“So, I just have to give up everything I want to do?” I retorted.

“Not exactly,” my father countered swiftly. “But it does mean that you should help others before thinking of what you want.”

My father ended the conversation, challenging me by saying, “Why don’t you try laying down your life tomorrow? Then, you’ll be doing the same thing as that knight.”

Well, I decided to follow my father’s advice. That morning before starting, I prayed that God would help me as I tried to lay down my life. I washed the dishes cheerfully, without being asked. When I had finished, I sat down and opened my book. “Where was I?” I muttered. It was then that my little sister had a problem with pressing flowers. The stack of books fell down and made a horrific noise, scattering books and flowers all over the place.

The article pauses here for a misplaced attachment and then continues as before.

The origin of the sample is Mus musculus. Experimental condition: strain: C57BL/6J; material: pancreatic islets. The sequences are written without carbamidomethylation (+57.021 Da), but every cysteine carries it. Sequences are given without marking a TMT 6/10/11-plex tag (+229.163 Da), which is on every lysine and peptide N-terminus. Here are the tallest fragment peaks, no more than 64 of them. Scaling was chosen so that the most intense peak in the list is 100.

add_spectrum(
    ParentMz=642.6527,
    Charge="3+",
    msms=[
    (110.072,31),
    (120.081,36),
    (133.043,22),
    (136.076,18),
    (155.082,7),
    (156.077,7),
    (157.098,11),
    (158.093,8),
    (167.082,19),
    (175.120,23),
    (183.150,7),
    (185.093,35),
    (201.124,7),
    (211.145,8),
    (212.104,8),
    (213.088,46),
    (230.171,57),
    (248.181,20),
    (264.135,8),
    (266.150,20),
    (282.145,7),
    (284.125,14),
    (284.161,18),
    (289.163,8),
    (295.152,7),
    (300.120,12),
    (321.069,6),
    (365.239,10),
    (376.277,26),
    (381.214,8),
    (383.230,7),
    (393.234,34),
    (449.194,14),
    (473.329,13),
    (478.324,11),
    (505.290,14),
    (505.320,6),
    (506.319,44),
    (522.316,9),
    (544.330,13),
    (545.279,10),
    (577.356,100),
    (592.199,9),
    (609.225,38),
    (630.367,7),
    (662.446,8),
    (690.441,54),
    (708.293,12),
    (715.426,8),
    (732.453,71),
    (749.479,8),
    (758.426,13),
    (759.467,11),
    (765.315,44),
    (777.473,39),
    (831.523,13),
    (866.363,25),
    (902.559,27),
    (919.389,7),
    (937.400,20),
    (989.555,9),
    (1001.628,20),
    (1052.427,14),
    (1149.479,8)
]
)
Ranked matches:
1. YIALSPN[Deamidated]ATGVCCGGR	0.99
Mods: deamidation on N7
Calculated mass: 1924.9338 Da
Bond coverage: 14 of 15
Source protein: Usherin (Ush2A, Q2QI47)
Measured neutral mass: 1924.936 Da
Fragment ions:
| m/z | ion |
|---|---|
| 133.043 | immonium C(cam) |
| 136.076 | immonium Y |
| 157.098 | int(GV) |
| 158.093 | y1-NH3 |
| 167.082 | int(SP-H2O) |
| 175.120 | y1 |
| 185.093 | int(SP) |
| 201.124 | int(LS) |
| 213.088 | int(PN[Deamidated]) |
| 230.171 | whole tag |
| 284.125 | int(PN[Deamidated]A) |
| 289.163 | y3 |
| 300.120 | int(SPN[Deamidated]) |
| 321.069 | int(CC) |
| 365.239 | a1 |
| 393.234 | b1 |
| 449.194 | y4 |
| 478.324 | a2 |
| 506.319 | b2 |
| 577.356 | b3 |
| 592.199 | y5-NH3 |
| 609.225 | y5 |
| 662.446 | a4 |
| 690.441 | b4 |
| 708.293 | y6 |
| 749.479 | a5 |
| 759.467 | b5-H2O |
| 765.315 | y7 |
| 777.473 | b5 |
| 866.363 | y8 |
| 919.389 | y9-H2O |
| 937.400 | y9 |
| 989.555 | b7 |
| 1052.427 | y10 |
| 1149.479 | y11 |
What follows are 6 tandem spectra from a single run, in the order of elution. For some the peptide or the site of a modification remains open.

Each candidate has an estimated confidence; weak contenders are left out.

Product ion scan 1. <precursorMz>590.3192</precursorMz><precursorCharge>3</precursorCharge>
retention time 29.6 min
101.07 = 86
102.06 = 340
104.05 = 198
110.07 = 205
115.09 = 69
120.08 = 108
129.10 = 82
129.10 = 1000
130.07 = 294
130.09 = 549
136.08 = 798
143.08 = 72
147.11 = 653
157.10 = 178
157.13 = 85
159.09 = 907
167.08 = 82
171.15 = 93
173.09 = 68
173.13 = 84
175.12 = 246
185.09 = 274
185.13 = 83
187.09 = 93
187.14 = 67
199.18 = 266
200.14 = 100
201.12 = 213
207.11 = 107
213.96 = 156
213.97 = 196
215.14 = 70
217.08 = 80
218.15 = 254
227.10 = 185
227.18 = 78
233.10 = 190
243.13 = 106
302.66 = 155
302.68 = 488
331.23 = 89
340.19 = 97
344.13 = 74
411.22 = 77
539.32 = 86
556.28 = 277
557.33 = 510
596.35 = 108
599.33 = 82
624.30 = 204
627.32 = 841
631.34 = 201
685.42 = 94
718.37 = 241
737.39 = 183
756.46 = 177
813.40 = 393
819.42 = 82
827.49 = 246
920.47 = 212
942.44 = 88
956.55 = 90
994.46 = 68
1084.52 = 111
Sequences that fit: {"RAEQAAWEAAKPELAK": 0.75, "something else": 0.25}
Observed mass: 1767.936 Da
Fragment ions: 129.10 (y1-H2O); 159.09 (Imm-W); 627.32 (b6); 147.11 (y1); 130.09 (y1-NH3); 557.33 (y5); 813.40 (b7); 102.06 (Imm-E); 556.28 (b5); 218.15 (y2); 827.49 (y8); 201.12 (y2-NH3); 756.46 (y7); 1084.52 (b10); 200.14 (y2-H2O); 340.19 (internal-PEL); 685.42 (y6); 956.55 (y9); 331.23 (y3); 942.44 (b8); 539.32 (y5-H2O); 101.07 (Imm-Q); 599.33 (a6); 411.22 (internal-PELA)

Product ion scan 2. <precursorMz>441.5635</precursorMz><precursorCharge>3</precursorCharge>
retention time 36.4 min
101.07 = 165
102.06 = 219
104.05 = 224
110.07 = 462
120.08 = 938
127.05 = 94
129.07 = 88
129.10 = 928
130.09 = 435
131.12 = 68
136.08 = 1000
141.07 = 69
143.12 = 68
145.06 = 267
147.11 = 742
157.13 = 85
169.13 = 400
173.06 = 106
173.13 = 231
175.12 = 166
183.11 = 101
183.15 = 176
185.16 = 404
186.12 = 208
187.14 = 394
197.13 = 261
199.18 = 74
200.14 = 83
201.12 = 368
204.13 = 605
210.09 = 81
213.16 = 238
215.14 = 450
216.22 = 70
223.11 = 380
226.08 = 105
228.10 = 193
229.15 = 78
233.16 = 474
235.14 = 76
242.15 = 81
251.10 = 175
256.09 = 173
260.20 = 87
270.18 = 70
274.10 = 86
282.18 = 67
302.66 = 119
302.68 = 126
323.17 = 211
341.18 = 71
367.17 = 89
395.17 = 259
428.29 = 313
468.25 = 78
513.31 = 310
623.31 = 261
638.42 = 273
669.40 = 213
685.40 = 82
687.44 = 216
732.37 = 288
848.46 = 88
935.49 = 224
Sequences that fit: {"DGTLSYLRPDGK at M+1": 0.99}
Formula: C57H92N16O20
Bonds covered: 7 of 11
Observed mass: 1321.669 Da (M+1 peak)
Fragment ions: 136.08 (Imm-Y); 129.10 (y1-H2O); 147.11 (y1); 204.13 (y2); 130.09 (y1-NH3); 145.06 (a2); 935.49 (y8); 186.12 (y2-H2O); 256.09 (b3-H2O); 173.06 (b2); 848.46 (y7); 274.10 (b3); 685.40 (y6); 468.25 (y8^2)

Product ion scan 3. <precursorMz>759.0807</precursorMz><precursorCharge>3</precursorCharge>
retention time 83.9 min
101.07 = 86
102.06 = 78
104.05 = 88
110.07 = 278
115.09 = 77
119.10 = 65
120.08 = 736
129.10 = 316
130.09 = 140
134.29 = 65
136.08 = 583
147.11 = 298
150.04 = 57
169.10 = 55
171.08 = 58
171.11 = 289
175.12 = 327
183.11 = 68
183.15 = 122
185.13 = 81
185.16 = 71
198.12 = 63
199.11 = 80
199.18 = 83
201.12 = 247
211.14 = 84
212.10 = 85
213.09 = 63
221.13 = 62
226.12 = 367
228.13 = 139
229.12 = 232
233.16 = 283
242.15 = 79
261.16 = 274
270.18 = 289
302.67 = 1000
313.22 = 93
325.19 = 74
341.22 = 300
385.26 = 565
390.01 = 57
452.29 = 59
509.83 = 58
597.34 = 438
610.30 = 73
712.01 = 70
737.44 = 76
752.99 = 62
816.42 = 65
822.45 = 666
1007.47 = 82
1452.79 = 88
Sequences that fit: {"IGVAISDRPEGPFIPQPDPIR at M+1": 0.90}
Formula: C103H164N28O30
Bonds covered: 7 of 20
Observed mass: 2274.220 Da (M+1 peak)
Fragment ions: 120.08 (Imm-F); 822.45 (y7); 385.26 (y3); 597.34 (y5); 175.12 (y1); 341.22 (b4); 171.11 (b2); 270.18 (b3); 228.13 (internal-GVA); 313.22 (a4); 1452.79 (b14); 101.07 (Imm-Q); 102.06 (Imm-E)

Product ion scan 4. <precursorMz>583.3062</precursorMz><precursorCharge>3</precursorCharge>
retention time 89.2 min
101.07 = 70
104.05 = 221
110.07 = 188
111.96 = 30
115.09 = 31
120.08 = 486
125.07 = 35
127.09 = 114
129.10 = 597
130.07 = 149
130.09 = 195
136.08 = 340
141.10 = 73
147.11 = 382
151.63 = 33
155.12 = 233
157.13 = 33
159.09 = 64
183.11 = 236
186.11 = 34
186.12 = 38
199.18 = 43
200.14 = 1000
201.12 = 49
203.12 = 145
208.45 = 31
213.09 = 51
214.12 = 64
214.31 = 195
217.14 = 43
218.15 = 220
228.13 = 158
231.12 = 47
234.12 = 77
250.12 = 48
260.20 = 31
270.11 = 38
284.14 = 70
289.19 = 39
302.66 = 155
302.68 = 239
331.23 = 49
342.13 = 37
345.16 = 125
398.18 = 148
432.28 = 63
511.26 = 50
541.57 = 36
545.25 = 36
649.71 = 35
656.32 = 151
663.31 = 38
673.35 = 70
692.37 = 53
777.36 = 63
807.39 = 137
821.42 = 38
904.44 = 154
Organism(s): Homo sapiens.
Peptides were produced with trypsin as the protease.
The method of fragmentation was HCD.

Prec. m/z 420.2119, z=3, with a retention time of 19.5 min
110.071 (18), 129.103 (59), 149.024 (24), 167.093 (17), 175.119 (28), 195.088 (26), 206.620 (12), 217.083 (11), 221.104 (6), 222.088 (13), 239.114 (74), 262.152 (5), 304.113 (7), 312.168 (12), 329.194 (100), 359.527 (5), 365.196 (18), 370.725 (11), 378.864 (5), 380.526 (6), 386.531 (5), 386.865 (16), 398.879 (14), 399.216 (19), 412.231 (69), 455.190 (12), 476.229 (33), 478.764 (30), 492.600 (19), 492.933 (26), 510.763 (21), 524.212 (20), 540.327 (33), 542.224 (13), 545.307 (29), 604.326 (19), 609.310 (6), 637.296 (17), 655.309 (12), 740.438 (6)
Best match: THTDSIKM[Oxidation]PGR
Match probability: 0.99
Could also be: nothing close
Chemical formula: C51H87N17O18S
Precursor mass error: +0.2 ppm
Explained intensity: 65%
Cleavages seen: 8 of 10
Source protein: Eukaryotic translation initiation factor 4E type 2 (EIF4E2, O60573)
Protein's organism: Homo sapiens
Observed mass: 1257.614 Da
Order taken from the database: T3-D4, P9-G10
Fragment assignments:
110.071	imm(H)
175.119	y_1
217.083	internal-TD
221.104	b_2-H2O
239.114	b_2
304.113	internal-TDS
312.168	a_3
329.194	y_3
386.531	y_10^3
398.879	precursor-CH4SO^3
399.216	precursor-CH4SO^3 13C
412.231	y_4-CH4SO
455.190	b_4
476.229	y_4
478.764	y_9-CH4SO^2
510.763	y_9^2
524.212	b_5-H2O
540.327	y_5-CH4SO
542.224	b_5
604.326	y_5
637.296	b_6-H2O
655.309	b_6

“Would you help her?” my mom called, with her hands deep in breading chicken. So, I shut my book and stuffed her flowers back into the dictionary, under the monumental pile of other books. Then I helped her cut some more flowers and press those, too. When everything was arranged to her satisfaction, I plopped on the couch and opened the book. But, my little brother decided that he wanted me to play Monopoly, or, more precisely, he wanted someone different to hammer with his real estate smarts. I complied, and he pummeled me, winning with over $20,000. “That was fun!” he said. I had a slight difference of opinion, but did not bother to voice it.

Well, it would bore you if I was to tell everything I did that day, but I could put it into a single sentence which gives you the point. Every time I sat down to read, I needed to help someone with something. I was tempted many times to feel sorry for myself, but I rejected that idea with God’s help.